Considering he's one of the most iconic of TV characters, the brilliant, rumpled bed of a detective Lt. Columbo had quite an inauspicious start.
William Link and his late writing and producing partner Richard Levinson first introduced Columbo in a minor role in a 1960 episode called "Enough Rope" of the long-forgotten NBC anthology series "The Chevy Mystery Show." Bert Freed played the raincoat clad detective who would always give "enough rope" to a murderer so they would be tripped up by quirky Columbo.
FOR THE RECORD:
Classic Hollywood: The Classic Hollywood feature in Wednesday's Calendar section said that William Link's new book was called "The Columbo Chronicles." The correct title is the "The Columbo Collection." —
They resurrected him two years later for the play "Prescription: Murder," which starred Joseph Cotten as the murderer, Agnes Moorehead as his wife (whom he kills) and Oscar-winning actor Thomas Mitchell ("Stagecoach," "Gone With the Wind") as Columbo.
"We saw the opening of 'Prescription: Murder' in San Francisco at the Curran," recalls the 76-year-old Link in the living room of his rustic home above Sunset Strip.
"At the end at the curtain calls … when Mitchell came out people went crazy. Dick and I looked at each other and said, 'This is one of the cops we created, why is he so popular?'"
One reason: Columbo is a working-class hero. "It was always him against a very wealthy man or individual," Link says.
And the setup was unique. Audiences knew from the start whom the murderer was — in fact, the opening act would follow the murderer as he or she planned the crime and executed it. So the fun was to watch the battle of wits between Columbo and the culprit, because the murderer would never guess that the quirky Columbo would be smart enough to solve the case. Whenever one heard him say, "Just one more thing," audiences knew he had gotten his man.
Sealing the deal, though, was Peter Falk's brilliant, multi-Emmy-winning performance as the LAPD detective. He transformed the character into a household name first in two TV movies: 1967's "Prescription: Murder" and 1971's "Ransom for a Dead Man," then in an NBC series, which ran from 1971to '77. It was resurrected in 1989 on ABC, where it continued through 1993. Falk is 82 and continued working until a few years ago.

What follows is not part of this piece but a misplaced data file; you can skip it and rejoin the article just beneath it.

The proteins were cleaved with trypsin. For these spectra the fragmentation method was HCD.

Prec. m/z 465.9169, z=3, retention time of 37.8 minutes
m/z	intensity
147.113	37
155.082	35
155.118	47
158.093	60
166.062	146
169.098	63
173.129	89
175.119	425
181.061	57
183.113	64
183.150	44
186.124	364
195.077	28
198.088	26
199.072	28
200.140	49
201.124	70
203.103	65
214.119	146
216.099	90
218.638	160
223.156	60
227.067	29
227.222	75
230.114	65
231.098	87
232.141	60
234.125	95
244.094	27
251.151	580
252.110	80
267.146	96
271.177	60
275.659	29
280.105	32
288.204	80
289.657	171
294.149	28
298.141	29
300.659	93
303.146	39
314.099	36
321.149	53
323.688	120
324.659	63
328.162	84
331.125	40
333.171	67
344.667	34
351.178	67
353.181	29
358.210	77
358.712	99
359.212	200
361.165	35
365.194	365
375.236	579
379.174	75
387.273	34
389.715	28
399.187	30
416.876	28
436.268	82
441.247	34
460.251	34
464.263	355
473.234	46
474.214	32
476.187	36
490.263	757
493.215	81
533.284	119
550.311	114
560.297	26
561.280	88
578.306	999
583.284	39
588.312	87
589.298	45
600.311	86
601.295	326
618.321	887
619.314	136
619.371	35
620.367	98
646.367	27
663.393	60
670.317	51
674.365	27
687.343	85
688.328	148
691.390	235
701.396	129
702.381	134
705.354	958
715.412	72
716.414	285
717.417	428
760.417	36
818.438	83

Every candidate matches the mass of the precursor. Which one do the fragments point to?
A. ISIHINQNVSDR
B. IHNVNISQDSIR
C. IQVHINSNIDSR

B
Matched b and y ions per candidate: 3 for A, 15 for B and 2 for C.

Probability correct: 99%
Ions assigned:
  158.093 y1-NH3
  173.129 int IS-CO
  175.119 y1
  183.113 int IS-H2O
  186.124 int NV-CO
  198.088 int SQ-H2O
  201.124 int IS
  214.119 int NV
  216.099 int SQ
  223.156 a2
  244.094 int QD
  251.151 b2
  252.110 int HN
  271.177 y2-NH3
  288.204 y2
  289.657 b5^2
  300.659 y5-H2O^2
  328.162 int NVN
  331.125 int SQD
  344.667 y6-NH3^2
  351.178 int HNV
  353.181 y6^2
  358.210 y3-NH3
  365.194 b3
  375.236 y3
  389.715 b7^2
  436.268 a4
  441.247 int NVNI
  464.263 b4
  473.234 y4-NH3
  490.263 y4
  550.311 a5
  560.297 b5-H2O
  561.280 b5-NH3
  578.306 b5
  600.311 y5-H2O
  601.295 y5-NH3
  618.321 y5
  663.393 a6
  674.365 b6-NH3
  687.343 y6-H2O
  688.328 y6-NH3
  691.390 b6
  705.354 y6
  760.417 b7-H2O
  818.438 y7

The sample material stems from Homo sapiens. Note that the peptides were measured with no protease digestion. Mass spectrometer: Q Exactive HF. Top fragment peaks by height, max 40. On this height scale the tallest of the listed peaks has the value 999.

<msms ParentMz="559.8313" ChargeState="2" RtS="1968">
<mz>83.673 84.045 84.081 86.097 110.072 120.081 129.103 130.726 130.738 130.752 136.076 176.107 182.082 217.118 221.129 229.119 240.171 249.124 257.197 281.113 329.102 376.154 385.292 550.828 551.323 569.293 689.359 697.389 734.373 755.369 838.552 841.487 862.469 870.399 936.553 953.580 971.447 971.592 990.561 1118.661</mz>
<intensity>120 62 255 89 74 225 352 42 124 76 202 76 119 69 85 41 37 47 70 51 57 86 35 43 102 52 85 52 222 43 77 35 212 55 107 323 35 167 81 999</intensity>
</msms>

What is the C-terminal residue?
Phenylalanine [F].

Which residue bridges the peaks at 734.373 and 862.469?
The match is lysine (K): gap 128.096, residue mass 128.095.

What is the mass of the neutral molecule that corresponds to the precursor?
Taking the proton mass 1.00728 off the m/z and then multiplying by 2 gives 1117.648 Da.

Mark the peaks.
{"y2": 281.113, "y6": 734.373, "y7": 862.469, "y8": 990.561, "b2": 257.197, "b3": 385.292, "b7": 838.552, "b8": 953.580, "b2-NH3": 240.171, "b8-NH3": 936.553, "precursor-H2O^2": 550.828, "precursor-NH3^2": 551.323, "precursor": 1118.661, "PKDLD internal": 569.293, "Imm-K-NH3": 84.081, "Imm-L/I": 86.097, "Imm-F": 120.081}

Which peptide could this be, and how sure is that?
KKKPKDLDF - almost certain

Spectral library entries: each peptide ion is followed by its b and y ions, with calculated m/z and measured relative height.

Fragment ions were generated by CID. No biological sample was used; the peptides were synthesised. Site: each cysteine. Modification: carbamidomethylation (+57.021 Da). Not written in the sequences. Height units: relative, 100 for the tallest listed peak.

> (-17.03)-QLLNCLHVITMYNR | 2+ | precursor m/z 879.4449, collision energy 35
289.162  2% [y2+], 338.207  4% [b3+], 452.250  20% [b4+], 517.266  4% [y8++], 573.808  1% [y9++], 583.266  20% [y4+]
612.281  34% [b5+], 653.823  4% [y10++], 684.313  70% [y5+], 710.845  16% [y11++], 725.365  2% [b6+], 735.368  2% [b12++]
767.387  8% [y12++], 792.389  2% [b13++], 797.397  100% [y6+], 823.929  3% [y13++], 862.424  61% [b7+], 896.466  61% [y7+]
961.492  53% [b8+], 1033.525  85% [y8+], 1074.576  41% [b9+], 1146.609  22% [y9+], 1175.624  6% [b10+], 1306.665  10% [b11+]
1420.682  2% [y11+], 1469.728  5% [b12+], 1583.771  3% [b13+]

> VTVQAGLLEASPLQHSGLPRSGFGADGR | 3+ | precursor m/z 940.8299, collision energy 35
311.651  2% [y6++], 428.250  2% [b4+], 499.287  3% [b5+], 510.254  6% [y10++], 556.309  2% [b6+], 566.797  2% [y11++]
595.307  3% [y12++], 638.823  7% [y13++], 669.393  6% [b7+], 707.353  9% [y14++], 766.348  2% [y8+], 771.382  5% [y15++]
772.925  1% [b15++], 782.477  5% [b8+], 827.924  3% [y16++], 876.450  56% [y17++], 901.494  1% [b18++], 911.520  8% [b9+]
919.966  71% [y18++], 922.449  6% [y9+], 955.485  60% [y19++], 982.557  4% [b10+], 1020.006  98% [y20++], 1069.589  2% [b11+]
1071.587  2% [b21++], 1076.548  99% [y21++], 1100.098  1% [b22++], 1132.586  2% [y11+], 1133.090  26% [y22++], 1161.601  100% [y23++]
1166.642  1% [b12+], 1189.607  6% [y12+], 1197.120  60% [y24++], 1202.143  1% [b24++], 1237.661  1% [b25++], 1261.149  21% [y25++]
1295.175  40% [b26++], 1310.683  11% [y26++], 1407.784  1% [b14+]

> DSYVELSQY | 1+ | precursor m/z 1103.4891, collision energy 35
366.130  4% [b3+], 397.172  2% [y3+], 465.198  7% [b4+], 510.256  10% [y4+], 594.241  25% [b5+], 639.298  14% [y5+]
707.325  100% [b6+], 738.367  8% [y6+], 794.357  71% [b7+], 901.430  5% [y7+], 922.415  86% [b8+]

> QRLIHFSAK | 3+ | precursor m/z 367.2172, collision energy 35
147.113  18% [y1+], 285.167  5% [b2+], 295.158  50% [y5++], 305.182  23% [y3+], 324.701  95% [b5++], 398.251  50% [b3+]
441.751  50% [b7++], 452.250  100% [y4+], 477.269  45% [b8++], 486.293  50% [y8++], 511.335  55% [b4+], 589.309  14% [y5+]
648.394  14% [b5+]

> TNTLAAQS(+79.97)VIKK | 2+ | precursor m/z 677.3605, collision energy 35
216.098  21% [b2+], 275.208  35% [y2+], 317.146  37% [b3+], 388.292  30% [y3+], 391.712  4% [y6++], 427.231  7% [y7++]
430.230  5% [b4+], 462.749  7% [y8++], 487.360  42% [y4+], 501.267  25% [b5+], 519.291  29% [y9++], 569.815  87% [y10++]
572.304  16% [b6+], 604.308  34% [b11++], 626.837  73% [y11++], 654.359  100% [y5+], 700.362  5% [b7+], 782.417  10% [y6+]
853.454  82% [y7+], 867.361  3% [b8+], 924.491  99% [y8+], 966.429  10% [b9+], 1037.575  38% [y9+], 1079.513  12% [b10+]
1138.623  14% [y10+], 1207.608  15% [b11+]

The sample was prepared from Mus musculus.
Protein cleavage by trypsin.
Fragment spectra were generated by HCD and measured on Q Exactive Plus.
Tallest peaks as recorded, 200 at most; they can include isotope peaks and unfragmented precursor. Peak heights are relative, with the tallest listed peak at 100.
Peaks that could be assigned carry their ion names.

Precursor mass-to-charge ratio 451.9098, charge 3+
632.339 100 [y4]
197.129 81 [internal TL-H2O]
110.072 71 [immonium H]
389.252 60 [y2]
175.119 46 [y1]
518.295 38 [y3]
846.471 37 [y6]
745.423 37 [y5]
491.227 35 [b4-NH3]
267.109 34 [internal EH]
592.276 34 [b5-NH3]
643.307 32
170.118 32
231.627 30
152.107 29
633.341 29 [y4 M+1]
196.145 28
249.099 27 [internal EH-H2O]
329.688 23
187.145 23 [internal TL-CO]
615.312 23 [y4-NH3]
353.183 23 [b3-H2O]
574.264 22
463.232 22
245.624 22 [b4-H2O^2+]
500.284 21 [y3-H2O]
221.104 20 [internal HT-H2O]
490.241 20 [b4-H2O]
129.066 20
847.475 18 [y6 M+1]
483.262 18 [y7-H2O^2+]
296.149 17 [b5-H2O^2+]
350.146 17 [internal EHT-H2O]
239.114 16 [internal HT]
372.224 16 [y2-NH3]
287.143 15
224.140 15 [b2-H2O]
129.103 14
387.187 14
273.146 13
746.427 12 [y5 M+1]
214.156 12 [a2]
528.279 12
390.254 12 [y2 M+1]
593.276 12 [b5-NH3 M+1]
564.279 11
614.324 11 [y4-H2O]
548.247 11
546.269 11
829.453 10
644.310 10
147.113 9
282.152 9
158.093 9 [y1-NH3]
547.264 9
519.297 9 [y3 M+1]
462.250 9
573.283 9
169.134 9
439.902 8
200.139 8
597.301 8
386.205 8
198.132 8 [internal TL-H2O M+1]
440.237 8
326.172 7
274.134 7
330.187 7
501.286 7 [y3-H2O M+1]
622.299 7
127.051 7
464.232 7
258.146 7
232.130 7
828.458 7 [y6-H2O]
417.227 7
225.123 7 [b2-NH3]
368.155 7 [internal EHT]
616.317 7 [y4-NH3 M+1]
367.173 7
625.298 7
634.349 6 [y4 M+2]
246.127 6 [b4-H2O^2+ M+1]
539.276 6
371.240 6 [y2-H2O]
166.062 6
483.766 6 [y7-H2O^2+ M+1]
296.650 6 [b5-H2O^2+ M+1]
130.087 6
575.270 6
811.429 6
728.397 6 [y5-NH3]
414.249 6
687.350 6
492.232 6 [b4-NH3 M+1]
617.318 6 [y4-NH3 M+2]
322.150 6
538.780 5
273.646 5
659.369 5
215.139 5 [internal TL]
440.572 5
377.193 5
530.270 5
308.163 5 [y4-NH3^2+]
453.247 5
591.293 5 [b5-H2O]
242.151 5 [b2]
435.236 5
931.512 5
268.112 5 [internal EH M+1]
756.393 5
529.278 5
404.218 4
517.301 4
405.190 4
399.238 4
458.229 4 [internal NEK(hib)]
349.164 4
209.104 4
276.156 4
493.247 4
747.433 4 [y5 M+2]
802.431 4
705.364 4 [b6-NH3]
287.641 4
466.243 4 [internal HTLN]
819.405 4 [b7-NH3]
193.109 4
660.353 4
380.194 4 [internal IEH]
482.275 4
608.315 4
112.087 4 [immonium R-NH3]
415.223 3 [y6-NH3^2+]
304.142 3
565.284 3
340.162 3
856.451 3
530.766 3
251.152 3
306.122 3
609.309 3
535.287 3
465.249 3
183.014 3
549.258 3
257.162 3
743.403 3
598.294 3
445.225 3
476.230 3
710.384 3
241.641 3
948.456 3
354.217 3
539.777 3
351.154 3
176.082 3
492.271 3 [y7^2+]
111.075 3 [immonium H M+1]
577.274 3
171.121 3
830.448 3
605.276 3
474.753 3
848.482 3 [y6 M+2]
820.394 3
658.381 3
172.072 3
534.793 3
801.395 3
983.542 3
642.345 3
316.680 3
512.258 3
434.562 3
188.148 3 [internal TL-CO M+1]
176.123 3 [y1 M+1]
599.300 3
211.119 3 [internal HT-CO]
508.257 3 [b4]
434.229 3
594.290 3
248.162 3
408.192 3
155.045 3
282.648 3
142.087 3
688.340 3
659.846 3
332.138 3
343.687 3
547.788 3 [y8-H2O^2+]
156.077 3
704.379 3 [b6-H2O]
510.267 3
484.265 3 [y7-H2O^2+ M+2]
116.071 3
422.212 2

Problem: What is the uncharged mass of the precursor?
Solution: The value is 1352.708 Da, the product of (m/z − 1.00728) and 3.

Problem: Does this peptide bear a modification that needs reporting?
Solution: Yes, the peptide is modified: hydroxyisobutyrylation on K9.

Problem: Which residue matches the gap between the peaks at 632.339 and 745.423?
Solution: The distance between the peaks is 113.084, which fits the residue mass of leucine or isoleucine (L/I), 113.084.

Ironically, Levinson and Link originally wanted Bing Crosby for the role. "Were we crazy?," Link says, laughing. "He was very cool, but he was funny if you think of the 'Road' pictures. He was obviously an intelligent man. He had the pipe instead of the cigars Peter had."
Link and Levinson had met Falk in the late 1950s when they were all starting out in New York. Link points out that Falk is very much like Columbo in real life.
That was Falk's own ill-fitting raincoat he wore during the run of the series, ditto the shapeless green suit and old shoes. Levinson once told the press, in fact, that their show had the cheapest wardrobe outside of Big Bird on "Sesame Street."
Though Link and Falk long retired Columbo from the small screen, the writer has just published a book of short stories, "The Columbo Chronicles," which features 12 new mysteries.
Levinson and Link wrote for 43 years. They met their first day in junior high in Philadelphia and began writing that afternoon. After serving in separate divisions in the Army, they formed their adult partnership that would last until Levinson's death from a heart attack at age 52 in 1987.
Besides "Columbo," they created 13 more on-air series, including "Murder, She Wrote," "Mannix," "McCloud," "Ellery Queen" and "The Bold Ones."
They also wrote the groundbreaking 1972 ABC TV movie "That Certain Summer," starring Hal Holbrook as a divorced father with a teenage son (Scott Jacoby) who informs his son that he is gay. Martin Sheen plays Holbrook's lover.
The two came up with the idea after learning that one of their gay friends at Universal had been married, had a son and then came out of the closet. After having lunch with their friend, "I said to Dick, 'You know there is a drama about a man who leaves his wife because he comes out of the closet but his son doesn't know how to deal with the fact that his father is gay.' Back then we could write a gay drama for Broadway or off-Broadway, but television was a no-no. A guy used to come to our office and say, 'What do you have for ABC?' We mentioned this gay father-son project and he said, 'You know, I think my boss, Barry Diller, would be interested.'"
So they took the idea to Diller, who had created the movie-of-the-week concept at ABC. "He said, 'Take a shot at it.' He loved it, but now I have to sell it to the network. We got rave reviews, but the only Emmy was for the actor who played the son."